During this spell of configuration investigation, I thought I’d try to eek out slightly more credits-per-contract from my trusty Hauler by extending the cargo racks for a little extra tonnage and adding a bigger Frame Shift Drive (hyperspace motor) which I did, no problem. But then after filling up with haulage cargo I discovered after launch that I had become permanently mass-locked, and couldn’t ever engage the FSD. Returning to the station I also discovered that I couldn’t restore everything back to its original state, so I ended up having to dump all the cargo I was carrying (potentially damaging my reputation as a haulier) and downsize the bigger cargo rack. That at least got me frame-shifting again, and I still had a slightly better jump range out of the new FSD.
At this point I decided to set off on a quest to explore the furthest reaches of the playable area of our Milky Way galaxy. I was a little more confident with this after trying it out in my Sidewinder almost as soon as this build was released, to the point where I completely ran out of fuel just to see what would happen. After all, it was a free Sidewinder so who cared? It turns out that a “passing ship” was available to replenish my depleted fuel stocks and get me going again. This is great, but much like the terrestrial equivalent of roadside recovery, costs a small fortune.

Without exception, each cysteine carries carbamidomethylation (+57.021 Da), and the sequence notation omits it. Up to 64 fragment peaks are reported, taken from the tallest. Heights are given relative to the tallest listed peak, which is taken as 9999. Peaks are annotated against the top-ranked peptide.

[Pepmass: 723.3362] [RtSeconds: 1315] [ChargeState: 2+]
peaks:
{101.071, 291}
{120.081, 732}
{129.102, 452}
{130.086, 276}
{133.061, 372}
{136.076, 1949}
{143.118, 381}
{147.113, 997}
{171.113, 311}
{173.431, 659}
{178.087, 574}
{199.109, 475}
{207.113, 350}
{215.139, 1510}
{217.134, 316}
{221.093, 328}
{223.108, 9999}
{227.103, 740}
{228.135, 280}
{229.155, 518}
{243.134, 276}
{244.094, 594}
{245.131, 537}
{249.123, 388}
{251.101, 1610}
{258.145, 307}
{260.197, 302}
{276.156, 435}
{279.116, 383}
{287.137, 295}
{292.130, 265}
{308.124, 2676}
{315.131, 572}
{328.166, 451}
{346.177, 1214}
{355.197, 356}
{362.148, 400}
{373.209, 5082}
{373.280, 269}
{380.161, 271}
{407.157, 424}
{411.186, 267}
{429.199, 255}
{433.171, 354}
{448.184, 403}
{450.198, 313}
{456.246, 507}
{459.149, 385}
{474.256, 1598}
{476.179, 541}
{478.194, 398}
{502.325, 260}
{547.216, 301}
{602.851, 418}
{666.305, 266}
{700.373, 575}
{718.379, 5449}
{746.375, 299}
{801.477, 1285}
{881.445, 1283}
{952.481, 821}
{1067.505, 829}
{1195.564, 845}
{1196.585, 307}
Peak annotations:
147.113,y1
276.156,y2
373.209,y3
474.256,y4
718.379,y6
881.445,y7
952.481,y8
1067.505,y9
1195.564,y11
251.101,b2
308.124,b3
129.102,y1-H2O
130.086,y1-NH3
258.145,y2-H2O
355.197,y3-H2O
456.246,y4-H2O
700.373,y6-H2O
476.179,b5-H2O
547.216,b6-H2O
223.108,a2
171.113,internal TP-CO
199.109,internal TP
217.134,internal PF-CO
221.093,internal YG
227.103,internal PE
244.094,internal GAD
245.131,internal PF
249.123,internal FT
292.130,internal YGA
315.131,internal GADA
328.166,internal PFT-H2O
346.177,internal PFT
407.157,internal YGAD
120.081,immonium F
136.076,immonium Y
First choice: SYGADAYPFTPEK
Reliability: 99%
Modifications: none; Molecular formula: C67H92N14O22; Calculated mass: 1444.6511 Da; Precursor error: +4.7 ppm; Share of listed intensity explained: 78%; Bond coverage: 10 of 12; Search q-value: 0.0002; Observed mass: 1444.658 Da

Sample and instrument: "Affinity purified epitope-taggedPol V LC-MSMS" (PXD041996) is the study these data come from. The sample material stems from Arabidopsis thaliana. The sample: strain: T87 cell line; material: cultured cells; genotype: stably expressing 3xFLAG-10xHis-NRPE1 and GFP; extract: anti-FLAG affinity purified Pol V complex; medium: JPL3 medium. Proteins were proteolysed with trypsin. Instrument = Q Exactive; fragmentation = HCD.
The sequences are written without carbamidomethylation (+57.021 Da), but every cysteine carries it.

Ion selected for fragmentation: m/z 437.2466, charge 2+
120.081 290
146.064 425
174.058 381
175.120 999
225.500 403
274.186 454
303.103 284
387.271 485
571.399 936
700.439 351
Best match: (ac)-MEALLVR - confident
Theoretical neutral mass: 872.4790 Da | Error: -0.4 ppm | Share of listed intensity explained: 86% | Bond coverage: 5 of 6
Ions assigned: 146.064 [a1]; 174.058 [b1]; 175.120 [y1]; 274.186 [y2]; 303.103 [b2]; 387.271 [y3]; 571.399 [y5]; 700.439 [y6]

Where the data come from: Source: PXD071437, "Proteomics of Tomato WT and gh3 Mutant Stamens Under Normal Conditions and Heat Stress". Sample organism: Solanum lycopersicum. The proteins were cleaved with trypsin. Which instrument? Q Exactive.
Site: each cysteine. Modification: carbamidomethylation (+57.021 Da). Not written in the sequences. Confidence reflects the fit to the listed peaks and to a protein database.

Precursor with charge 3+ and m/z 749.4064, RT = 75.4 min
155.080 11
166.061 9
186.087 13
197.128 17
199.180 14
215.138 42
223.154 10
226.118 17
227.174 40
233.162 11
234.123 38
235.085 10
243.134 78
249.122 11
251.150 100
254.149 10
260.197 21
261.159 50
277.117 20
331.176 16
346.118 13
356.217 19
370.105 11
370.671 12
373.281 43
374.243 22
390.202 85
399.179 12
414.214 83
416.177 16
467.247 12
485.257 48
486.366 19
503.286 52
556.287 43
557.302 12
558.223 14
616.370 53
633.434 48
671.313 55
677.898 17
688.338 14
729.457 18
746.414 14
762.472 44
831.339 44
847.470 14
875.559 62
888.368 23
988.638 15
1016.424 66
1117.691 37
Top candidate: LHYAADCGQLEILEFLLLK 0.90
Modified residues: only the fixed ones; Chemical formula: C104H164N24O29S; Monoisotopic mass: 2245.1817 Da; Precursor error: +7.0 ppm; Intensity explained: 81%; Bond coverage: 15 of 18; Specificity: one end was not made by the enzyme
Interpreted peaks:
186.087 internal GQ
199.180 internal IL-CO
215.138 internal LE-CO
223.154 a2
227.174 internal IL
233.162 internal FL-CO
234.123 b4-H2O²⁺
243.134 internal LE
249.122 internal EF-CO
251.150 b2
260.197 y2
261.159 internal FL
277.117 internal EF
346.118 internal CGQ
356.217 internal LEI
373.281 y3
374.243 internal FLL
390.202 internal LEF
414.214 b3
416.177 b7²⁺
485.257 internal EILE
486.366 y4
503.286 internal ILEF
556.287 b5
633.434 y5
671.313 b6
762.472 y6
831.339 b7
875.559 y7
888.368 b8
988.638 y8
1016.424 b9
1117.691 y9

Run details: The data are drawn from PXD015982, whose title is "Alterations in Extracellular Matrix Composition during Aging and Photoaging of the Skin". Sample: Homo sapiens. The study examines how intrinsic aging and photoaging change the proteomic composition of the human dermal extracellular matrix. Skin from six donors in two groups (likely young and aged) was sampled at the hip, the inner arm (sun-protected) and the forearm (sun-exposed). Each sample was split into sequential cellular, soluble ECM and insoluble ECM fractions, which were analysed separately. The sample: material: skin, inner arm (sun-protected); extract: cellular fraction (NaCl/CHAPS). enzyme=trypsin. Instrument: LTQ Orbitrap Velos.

At the time of writing, I’m located in the HIP 2422 system all the way over on the far side of the capsule-shaped playing area. I’m mainly fetching and carrying between here, Poqomathi and Gliese 9843. These remote systems still have quite lively bulletin boards though so there are some credits to be made here while I’m working out whether to stick around or strike out in search of bigger payouts.